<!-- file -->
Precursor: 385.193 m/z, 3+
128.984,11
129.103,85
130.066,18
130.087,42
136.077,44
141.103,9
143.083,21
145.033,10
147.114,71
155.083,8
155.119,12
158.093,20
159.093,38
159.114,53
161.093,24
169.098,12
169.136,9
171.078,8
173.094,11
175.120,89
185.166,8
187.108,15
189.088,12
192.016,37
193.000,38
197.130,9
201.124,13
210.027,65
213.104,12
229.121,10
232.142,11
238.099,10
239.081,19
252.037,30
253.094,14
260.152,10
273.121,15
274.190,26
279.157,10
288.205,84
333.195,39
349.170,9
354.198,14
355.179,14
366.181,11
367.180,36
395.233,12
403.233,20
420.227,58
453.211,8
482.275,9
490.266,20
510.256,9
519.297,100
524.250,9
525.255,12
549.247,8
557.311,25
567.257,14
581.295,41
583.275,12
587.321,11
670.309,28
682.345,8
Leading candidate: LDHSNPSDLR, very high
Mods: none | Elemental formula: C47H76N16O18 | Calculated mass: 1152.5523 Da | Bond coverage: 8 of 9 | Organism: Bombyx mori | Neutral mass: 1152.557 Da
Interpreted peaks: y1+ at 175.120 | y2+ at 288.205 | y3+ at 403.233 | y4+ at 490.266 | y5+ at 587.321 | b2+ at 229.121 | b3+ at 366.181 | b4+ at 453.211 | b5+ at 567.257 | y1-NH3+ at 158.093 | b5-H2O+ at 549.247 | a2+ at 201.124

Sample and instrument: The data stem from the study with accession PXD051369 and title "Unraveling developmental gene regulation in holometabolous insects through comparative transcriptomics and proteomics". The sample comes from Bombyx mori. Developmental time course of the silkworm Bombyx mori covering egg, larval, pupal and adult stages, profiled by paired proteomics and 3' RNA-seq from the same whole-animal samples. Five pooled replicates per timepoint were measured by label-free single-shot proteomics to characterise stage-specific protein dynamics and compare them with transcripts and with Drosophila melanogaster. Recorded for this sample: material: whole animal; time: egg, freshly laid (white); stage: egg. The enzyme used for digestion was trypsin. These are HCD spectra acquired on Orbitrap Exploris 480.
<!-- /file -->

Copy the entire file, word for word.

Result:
Precursor: 385.193 m/z, 3+
128.984,11
129.103,85
130.066,18
130.087,42
136.077,44
141.103,9
143.083,21
145.033,10
147.114,71
155.083,8
155.119,12
158.093,20
159.093,38
159.114,53
161.093,24
169.098,12
169.136,9
171.078,8
173.094,11
175.120,89
185.166,8
187.108,15
189.088,12
192.016,37
193.000,38
197.130,9
201.124,13
210.027,65
213.104,12
229.121,10
232.142,11
238.099,10
239.081,19
252.037,30
253.094,14
260.152,10
273.121,15
274.190,26
279.157,10
288.205,84
333.195,39
349.170,9
354.198,14
355.179,14
366.181,11
367.180,36
395.233,12
403.233,20
420.227,58
453.211,8
482.275,9
490.266,20
510.256,9
519.297,100
524.250,9
525.255,12
549.247,8
557.311,25
567.257,14
581.295,41
583.275,12
587.321,11
670.309,28
682.345,8
Leading candidate: LDHSNPSDLR, very high
Mods: none | Elemental formula: C47H76N16O18 | Calculated mass: 1152.5523 Da | Bond coverage: 8 of 9 | Organism: Bombyx mori | Neutral mass: 1152.557 Da
Interpreted peaks: y1+ at 175.120 | y2+ at 288.205 | y3+ at 403.233 | y4+ at 490.266 | y5+ at 587.321 | b2+ at 229.121 | b3+ at 366.181 | b4+ at 453.211 | b5+ at 567.257 | y1-NH3+ at 158.093 | b5-H2O+ at 549.247 | a2+ at 201.124

Sample and instrument: The data stem from the study with accession PXD051369 and title "Unraveling developmental gene regulation in holometabolous insects through comparative transcriptomics and proteomics". The sample comes from Bombyx mori. Developmental time course of the silkworm Bombyx mori covering egg, larval, pupal and adult stages, profiled by paired proteomics and 3' RNA-seq from the same whole-animal samples. Five pooled replicates per timepoint were measured by label-free single-shot proteomics to characterise stage-specific protein dynamics and compare them with transcripts and with Drosophila melanogaster. Recorded for this sample: material: whole animal; time: egg, freshly laid (white); stage: egg. The enzyme used for digestion was trypsin. These are HCD spectra acquired on Orbitrap Exploris 480.